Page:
Shopping: You need a good pasting

Home decorating is about to get complicated again. A lick of white paint on your walls is no longer enough. By Dominic Lutyens

Wallpaper has been dismissed as a naff migraine-inducing style aberration for the past decade. So, brace yourselves Anaglypta-phobes: not only is wallpaper being rehabilitated, but many designers are revelling in loud prints.

Sharon Elphick's bold, screen-printed Prefab Stripe wallpaper features close-ups of tower blocks (pounds 120 per roll, which covers five square metres). It's a spin-off of her paintings of high-rise buildings in New York, Paris, London and Berlin.

Ella Doran's bespoke designs smother entire walls with a single, digitally enlarged photo of a red Gloriosa lily (pounds 60 per square metre). And Ottilie Stevenson has a dogtooth check design, Houndstooth - think Chanel on acid, or Cecil Beaton's larger-than-life sets for My Fair Lady (pounds 20.50 per 10- metre roll). She also sells a Seventies-style paper, Variee Stripe, in deep red, forest green, terracotta and cream. "Today's wallpapers are definitely Seventies- inspired," says Elphick, by which she means the disco-dizzy, not back-to-nature Seventies.

There's no danger of these wallpapers recalling twee, sage-green Laura Ashley sprigs or William Morris acanthus leaves, circa 1975. So far so hip. But how best to hang today's wallpapers? Opinions are divided on the subject. Fill an entire room with a lairy pattern and others will surely admire your postmodern aplomb, yet there's every danger your room will shrink, optically speaking, to the size of a broom cupboard.

Others prefer to use bold patterns more tentatively - as "feature wallpaper" - papering small areas only. Stevenson, who designed for Osborne & Little for five years before launching her wallpaper range, favours an all-or- nothing approach. "I'd paper the whole room. Putting it on one wall is horrible. Hang pictures on wallpaper and it doesn't look so dominant. It looks calmer than stark white walls." Doran and Elphick's response to that would be "There's no accounting for taste".

"I prefer wallpaper on one wall. It would be a nightmare to paper a whole room," says Doran, whose powerful single-image designs bravely break with the tradition of a repeat pattern. That said, Doran, who also papers walls with shoals of fish, asparagus, artichokes and pebbles (from pounds 50 per square metre) and plans to bring out fruity patterns in May, admits that she would love "to let rip in a big space".

Nineties open-plan living and loft-dwelling, says Elphick, partly explain why wallpaper is back: "People have got the space for an interesting paper without it dominating everything."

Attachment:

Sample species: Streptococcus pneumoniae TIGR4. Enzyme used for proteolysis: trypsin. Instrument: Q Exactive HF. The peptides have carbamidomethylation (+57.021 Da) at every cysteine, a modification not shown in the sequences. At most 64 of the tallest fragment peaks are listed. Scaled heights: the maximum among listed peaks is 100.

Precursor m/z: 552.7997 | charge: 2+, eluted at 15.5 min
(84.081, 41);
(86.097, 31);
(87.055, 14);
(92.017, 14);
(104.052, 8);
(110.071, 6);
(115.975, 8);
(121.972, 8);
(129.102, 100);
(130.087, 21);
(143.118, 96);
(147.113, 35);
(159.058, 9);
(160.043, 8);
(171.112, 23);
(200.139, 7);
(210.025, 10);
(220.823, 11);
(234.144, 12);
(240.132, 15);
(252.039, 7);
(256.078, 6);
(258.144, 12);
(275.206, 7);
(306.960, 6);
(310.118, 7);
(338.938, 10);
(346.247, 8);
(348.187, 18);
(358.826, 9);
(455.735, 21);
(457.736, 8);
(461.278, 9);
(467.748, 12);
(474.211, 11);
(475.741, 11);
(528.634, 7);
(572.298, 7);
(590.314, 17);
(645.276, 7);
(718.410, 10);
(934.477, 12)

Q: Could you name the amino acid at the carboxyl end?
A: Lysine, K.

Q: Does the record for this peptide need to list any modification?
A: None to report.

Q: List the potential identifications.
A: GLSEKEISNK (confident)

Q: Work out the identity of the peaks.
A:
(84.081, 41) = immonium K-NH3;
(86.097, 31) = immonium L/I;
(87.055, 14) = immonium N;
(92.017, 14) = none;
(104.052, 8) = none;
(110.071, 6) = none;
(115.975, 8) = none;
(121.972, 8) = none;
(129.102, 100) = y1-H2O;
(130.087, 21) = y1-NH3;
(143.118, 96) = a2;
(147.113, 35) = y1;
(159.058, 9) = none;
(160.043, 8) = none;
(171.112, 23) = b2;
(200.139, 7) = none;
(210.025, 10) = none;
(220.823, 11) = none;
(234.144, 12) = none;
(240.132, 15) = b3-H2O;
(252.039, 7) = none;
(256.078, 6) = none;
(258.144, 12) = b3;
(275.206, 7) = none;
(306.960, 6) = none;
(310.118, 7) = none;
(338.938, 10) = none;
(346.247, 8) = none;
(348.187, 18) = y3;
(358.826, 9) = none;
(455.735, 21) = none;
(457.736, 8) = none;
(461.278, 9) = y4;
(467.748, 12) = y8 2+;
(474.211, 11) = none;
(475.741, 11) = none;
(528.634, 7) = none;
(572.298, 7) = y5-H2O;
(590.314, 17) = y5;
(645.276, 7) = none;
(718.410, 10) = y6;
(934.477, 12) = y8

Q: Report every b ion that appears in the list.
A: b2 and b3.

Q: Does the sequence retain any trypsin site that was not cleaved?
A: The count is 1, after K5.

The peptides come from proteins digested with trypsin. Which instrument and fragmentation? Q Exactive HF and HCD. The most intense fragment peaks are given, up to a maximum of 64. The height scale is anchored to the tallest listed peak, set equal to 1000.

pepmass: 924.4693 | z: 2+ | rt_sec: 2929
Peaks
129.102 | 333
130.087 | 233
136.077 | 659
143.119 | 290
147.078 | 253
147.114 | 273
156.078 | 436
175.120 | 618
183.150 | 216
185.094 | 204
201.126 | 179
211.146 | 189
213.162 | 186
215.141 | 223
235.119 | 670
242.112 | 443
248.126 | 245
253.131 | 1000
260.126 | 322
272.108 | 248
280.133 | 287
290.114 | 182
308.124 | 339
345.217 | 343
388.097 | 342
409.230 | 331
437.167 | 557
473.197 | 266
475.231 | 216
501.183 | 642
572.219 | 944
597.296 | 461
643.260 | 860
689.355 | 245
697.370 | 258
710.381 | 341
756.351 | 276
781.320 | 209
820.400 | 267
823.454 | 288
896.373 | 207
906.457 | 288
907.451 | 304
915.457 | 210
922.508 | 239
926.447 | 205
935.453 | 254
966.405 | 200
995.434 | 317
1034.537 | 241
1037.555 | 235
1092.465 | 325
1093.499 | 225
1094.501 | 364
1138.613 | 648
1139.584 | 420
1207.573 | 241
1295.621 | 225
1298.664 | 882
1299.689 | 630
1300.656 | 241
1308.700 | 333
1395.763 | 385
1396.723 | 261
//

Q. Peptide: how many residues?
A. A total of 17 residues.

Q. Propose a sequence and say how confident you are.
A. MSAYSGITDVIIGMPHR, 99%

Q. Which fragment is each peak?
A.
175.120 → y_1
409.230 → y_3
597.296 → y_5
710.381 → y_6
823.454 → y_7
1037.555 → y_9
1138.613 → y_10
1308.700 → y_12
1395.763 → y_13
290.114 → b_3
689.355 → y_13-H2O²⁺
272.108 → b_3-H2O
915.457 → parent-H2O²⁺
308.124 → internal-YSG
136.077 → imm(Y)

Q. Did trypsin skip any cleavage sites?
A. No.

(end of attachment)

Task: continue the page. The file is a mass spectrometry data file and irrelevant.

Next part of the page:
Elphick began designing wallpaper partly because she sensed it was about "to reinvent itself". Seventies retro aside, she sees its comeback as symptomatic of a greater interest in interiors in recent years. "Magazines like Wallpaper* are full of the stuff." She also sees her wallpaper, derived from her more expensive canvases, as a way of selling "art on a roll". Elphick is currently exhibiting her work at the cutting-edge east-London furniture shop Same (until 9 May).

So much for Seventies-inspired excess. Laurence Llewelyn-Bowen, BBC Changing Rooms' ruffle-shirted dandy, has a surprisingly measured take on it all. "Wallpaper has to be used simply. You have the option of papering one wall, which looks quite Seventies. But something I've done, which works well, is not to let the paper hit the corners of the room. You leave a margin of about three or four inches so the wallpaper exists as a panel."

When applying this idea, contrary to Nineties decorating orthodoxy, don't chuck out the chintz. "Tiny sprigs aren't going to work," he believes, but "big chintzy flowers, by Laura Ashley, say, with a contrasting painted border, would look in keeping with the up-and-coming trend for Fifties florals. The more modern-looking florals look great with today's Fifties- style, splayed-leg furniture. I think most British homes work well with wallpaper. In Britain, most of us live in houses built between 1880 and 1940, and these lend themselves very well to it."

For interior designer Kelly Hoppen, high priestess of neutrals, eye-popping wallpapers are anathema: "Wallpapers are a thing of the past unless they're very plain," she proclaims. "I think people see bright colour as unnecessary now. At home I've used a Donghia silver, crunched paper [pounds 68 per square metre]."

Llewelyn-Bowen believes that fans of brash wallpaper are likely to stand their ground: "We've all got used to rooms being unpatterned. But people are looking at pattern again and thinking it's a good way to decorate... The key is to use one pattern, rather than doing the whole pattern-on- pattern thing that you used to find in the Eighties. Whatever you do, never use a wallpaper border," he concludes with a mephistophelean cackle. "Anyone who does deserves to rot in hell!"

Contacts: Donghia (0171-823 3456); Ella Doran (0171-375 1466); Laura Ashley (0990 622 116); Ottilie Stevenson (0171-739 7321); Same (0171-247 9992); Sharon Elphick (0171-813 3632)

Arts and Entertainment
Tate Modern chief Chris Dercon, who will be leaving to run a Berlin theatre company
arts
Arts and Entertainment
Tasos: 'I rarely refuse an offer to be photographed'
arts + ents
Have you tried new the Independent Digital Edition apps?
Arts and Entertainment

ebooksNow available in paperback
Arts and Entertainment

ebooks
Arts and Entertainment
tv
Arts and Entertainment
Girls on the verge of a nervous breakdown: Florence Pugh and Maisie Williams star in 'The Falling'
Film
Arts and Entertainment
Legendary charm: Clive Owen and Keira Knightley in 2004’s ‘King Arthur’
FilmGuy Ritchie is the latest filmmaker to tackle the legend
Arts and Entertainment
Corporate affair: The sitcom has become a satire of corporate culture in general

TV review